Tallahassee Railroad v. Macon
About This Case
In 1859, the Florida Supreme Court considered the case of Tallahassee Railroad Company vs. Arthur Macon.
In this case, which originated in Leon County Circuit Court, Arthur Macon sued the Tallahassee Railroad Company after his male slave Esop died while working on the railroad. Macon had apparently hired Esop out to the railroad company for several years. It was common practice at the time for slave owners to lease bondsmen for daily and, as in this case, extended periods of labor.
Based on the documents remaining in the case file, Esop was between 50 and 60 years of age at the time of his death. According to the testimony of Dr. George W. Betton, Esop was not given the proper medical treatment and care required by law in these circumstances. Macon had sent Betton to examine Esop, who died the following day. Betton estimated the worth of the slave to be between $800 and $1000.
The defense offered the testimony of two employees of the Tallahassee Railroad Company, referred to as Glennon and Dozier. Both men testified that they knew and worked with Esop. Both stated that when Esop became sick he received the same medical treatment afforded to all workers. They placed the value of Esop at between $200 and $300. The court determined that the testimony of Glennon and Dozier was likely compromised, owing to their association with the railroad company.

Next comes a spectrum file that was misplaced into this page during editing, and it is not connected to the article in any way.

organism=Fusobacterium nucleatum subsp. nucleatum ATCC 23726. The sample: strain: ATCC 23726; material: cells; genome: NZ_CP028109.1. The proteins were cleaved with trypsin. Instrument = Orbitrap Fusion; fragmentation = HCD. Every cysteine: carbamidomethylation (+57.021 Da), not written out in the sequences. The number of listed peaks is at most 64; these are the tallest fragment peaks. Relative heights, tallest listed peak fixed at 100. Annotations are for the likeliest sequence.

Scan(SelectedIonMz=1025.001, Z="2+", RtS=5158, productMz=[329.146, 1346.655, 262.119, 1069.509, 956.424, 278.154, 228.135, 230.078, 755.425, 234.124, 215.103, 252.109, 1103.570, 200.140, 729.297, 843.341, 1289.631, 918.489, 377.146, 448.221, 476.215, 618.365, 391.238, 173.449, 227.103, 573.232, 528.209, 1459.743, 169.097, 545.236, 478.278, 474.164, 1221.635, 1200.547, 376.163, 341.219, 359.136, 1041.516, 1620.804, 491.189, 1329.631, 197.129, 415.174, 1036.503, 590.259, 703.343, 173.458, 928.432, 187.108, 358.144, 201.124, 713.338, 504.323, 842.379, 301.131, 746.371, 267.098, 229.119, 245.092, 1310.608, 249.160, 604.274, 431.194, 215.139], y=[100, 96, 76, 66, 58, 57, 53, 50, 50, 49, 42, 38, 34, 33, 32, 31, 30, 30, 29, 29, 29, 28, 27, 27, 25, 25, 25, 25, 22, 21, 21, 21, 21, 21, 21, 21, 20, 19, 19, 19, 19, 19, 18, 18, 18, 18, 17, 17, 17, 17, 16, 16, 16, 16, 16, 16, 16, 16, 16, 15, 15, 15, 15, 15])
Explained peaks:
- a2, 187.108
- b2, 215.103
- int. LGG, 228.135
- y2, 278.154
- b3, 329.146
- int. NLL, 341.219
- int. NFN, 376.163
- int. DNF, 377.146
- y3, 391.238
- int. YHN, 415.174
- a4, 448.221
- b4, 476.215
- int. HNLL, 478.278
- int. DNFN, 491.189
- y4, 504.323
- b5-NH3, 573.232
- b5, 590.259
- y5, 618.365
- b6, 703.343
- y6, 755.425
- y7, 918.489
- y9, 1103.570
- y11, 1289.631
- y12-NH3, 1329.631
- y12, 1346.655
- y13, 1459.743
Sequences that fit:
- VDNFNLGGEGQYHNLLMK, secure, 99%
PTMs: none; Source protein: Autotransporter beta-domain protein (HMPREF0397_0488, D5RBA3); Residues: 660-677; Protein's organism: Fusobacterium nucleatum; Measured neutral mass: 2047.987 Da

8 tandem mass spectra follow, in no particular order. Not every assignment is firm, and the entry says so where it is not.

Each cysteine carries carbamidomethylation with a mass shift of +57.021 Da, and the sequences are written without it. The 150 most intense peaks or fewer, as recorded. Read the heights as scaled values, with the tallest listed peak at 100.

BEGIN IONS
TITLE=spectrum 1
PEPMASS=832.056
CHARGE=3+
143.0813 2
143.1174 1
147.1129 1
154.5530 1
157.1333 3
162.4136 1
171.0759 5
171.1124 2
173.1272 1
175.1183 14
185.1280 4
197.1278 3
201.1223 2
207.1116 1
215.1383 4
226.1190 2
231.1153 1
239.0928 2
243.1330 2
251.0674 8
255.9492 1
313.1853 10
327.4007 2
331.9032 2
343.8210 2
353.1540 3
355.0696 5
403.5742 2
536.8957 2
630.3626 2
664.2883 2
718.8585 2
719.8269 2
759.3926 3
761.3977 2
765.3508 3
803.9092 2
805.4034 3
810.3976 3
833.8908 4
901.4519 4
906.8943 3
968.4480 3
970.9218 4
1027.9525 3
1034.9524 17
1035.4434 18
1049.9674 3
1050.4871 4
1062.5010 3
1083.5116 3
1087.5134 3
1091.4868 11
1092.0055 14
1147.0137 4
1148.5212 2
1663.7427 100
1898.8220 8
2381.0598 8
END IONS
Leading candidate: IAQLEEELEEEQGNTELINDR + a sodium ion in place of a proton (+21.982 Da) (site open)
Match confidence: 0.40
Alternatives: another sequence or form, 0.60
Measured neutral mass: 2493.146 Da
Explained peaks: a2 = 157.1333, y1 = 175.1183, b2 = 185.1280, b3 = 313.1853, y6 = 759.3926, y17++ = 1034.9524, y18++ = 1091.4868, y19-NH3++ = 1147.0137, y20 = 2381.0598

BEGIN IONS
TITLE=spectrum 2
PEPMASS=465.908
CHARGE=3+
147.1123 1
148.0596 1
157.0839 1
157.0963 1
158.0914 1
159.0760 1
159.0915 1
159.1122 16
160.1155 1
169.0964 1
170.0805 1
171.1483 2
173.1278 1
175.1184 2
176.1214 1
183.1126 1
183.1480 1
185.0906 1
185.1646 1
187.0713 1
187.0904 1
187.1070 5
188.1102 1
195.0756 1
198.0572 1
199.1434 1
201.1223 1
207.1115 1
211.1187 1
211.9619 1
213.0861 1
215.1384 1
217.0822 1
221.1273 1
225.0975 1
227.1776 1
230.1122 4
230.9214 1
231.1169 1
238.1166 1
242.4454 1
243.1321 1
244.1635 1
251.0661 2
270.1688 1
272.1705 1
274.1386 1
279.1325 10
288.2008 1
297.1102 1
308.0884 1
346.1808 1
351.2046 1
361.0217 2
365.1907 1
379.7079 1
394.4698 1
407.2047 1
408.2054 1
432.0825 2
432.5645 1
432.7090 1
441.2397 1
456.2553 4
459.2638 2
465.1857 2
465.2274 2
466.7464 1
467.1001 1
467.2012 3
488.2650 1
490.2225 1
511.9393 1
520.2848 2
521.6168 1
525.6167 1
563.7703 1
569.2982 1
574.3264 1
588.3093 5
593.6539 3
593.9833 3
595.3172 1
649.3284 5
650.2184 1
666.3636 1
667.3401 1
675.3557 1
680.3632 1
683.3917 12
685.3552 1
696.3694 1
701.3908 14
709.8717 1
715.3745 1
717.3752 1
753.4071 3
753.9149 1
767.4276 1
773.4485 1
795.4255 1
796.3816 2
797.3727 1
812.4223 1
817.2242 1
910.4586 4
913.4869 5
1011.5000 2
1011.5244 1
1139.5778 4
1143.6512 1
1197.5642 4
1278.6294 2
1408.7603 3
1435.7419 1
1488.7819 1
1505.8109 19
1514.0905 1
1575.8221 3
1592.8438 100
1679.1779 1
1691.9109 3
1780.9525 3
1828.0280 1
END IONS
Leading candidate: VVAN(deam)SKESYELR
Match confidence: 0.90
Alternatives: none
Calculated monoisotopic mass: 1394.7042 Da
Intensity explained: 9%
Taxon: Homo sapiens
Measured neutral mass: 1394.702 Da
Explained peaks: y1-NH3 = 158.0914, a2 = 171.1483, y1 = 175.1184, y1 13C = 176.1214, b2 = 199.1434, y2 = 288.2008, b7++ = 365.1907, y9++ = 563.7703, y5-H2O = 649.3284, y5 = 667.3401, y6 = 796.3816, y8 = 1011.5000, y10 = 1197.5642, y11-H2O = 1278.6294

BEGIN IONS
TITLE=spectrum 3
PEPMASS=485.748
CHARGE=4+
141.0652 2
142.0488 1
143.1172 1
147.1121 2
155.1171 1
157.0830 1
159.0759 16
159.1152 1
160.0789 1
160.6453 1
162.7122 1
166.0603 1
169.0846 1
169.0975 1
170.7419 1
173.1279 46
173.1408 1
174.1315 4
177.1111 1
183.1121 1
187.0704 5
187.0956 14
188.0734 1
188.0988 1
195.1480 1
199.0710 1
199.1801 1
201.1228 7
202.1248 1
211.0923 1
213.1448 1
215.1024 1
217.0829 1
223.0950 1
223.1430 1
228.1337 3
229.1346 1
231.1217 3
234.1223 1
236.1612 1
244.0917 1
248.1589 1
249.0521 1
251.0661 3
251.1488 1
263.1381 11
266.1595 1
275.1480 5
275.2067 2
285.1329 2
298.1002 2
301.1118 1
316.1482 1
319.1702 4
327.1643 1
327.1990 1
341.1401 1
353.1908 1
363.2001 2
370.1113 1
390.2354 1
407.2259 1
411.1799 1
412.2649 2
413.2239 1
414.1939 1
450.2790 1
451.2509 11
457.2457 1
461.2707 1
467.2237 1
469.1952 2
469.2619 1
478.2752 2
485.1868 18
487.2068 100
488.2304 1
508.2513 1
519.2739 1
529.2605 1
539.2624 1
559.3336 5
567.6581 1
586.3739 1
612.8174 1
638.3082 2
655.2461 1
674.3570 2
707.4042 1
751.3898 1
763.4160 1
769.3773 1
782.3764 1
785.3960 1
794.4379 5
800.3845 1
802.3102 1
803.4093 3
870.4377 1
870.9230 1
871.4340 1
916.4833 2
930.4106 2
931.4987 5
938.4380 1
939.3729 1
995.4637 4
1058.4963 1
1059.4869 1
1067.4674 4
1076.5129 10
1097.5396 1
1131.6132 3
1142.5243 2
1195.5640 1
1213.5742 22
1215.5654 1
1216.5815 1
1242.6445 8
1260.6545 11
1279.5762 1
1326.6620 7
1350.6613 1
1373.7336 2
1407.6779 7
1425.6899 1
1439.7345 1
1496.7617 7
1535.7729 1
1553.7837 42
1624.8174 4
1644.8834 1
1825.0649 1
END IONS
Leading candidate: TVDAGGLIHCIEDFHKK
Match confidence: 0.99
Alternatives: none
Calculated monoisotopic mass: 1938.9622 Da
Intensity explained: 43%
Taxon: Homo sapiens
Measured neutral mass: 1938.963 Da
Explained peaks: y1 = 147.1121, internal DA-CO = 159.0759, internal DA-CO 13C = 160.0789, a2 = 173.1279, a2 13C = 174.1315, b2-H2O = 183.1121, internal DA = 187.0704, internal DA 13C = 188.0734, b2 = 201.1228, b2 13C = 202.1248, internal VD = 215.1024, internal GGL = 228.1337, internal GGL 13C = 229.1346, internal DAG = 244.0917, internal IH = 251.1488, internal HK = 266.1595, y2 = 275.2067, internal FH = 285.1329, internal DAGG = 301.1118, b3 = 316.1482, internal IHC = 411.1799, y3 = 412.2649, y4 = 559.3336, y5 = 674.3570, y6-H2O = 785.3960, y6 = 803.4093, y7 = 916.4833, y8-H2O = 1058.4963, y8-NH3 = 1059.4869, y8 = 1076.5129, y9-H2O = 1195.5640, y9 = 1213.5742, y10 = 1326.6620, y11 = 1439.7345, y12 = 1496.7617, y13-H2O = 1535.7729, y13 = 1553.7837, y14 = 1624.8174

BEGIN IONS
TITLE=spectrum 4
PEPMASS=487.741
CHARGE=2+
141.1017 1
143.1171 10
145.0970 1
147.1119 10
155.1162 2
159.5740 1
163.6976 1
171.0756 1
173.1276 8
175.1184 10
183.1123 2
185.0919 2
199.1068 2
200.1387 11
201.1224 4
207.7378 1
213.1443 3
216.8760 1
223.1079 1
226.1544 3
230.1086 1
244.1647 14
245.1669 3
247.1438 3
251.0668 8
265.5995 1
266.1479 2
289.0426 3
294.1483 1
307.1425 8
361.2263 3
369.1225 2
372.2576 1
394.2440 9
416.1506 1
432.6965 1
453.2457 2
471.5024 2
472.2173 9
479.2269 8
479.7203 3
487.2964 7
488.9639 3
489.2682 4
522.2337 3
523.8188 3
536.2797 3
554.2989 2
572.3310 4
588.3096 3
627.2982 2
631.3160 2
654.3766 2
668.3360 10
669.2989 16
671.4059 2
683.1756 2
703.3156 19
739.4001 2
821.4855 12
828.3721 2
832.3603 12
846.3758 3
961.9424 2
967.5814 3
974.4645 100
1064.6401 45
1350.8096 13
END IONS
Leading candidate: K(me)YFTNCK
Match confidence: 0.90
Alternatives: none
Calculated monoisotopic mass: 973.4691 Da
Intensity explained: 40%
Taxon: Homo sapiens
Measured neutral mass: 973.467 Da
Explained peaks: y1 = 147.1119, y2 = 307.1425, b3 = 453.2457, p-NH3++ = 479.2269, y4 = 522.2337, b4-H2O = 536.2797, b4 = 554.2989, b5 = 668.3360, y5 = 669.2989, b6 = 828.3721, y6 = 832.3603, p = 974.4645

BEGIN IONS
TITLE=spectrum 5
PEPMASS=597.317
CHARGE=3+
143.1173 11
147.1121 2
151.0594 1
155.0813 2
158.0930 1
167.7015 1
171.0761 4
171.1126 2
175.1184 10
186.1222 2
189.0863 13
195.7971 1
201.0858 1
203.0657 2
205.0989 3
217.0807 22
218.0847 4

The court, citing similar cases from elsewhere in the slave-owning South, ruled in favor of the plaintiffs in the amount of $600. The defense requested a new trial citing a lack of evidence and an excessive fine. The judge declined the motion for retrial.
The opinion of the court in the Macon case provides insight into the logic regarding human property: “…any failure to bestow that degree of care and attention which a kind and humane master would bestow under the circumstances” violated the law and “…in cases of this peculiar species of property, the American Courts, by a spirit of enlightened humanity, have extended a more enlarged protection than prevails in cases of mere chattels.”